SOMEBODY has been enjoying the general election campaigning so much that they say 'four weeks just isn't enough excitement'.
The man, who wished to remain anonymous, said he couldn't understand the 'constant rumble of antipathy from the general public, complaining that they still had heard only vague emotional appeals from politicians instead of policies to vote on, despite the campaign having been going on for a week'.
Speaking from his home, which has been decked out inside with posters of David Dimbleby and Jeremy Vine, he said: "This election is a real corker. A real corker. We've seen white men in suits on television almost every day talking about no policies whatsoever, and that's the style of politics I like.
"I get confused when they talk about actual things they want to do. I prefer it when they talk about hazy statements that seem to promise something without being too specific. I love that most of all.
"You get David Cameron going on about 'change' and Labour talking about a 'future fair for all'. To some, that would be vacuous candyfloss, but it really speaks to me on quite a profound level."
The man, who has a lot of sadness in his personal life, said he had also been delighted to see social networking sites transformed 'from places of useful information and chatter into brainless cheerleading from devoted and blinkered supporters of particular parties'.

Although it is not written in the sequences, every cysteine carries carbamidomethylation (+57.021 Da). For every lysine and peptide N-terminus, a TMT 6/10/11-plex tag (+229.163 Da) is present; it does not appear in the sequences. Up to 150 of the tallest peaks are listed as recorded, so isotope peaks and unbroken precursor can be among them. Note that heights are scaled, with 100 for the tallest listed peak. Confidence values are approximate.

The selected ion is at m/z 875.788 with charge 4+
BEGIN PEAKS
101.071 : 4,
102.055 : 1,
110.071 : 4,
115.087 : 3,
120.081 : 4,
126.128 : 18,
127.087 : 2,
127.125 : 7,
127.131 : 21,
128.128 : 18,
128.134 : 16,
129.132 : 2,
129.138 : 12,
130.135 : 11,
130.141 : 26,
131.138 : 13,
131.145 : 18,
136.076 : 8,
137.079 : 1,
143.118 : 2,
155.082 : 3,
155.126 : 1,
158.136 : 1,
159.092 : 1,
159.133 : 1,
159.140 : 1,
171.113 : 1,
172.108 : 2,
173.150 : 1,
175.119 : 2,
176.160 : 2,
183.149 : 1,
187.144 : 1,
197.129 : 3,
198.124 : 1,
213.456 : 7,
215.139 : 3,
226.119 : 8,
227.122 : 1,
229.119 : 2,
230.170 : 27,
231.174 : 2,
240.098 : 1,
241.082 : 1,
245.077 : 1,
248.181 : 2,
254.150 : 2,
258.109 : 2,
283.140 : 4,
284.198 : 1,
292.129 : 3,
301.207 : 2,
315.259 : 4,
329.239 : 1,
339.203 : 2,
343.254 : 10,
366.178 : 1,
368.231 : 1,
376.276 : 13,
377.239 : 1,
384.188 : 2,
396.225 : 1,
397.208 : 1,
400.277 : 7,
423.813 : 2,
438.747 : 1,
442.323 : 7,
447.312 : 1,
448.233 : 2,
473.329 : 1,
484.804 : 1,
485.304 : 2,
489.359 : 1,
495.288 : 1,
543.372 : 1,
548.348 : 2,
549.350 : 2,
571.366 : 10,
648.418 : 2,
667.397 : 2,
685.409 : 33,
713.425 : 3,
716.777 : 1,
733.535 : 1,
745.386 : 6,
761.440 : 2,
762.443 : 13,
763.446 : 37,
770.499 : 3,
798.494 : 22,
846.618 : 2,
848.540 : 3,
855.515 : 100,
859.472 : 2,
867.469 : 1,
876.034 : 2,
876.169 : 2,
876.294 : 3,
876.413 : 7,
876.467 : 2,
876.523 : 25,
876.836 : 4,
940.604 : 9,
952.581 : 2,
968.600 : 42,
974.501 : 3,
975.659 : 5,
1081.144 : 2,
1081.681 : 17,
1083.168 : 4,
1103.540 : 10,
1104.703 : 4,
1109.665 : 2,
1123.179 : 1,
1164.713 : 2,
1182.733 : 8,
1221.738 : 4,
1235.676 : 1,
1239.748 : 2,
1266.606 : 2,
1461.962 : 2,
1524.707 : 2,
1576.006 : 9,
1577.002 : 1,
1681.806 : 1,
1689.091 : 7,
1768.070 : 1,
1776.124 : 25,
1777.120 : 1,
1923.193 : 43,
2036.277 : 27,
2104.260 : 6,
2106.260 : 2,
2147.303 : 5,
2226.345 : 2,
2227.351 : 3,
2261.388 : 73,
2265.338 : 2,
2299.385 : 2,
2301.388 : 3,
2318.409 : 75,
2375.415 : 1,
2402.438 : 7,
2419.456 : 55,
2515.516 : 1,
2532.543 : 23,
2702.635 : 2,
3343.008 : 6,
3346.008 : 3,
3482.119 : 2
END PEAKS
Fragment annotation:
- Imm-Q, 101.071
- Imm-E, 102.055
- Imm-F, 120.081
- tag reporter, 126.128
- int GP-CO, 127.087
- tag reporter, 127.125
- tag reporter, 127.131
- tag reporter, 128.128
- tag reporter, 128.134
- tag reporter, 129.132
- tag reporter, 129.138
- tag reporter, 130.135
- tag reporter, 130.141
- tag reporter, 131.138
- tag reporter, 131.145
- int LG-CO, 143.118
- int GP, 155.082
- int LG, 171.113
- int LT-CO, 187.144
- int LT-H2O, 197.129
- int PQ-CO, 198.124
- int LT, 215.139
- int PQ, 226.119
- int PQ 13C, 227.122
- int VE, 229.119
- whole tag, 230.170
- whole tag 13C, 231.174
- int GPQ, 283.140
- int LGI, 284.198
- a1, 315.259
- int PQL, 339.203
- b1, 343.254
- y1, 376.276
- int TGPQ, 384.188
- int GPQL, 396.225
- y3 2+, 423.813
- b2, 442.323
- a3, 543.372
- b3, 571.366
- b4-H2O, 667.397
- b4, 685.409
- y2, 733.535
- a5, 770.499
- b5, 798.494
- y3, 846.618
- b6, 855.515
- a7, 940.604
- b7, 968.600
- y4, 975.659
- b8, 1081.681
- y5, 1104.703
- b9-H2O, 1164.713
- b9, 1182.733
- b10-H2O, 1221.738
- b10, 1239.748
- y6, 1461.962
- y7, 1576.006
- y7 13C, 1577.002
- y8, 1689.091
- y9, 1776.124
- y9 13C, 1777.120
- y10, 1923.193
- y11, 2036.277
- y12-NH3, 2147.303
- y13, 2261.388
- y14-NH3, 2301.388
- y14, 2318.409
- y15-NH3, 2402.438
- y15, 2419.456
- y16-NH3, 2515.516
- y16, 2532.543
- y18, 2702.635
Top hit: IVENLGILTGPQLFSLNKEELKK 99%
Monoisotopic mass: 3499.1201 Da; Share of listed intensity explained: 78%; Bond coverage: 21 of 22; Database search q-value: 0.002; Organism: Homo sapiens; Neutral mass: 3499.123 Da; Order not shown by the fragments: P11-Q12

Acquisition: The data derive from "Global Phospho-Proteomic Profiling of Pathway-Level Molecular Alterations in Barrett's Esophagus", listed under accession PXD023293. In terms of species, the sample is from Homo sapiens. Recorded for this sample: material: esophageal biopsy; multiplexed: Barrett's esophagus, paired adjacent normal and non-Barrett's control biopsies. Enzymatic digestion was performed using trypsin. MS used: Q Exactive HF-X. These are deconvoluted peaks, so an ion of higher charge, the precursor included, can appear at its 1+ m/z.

He enthused: "That's the best bit. I'm glad that friends of mine have started having rows on Facebook in which they keep trotting out the same few soundbites, because that makes me think a lot more of them. I also like my pals on Twitter thoughtlessly tub-thumping for particular parties without really ever considering any particular issues."
The launch of the party manifestos might be considered to put an end to the less policy-oriented campaigning, but he's not worried. He said: "Oh, don't think for a moment that they'll actually tell you anything. It'll just be more of the same aspirational nothingness wrapped in convincing-sounding aphorisms."
The man, who lives alone, is said by neighbours to 'keep himself to himself'. One added: "When you asked me about him I thought you were going to say he'd murdered some kids or something. I wouldn't have been surprised."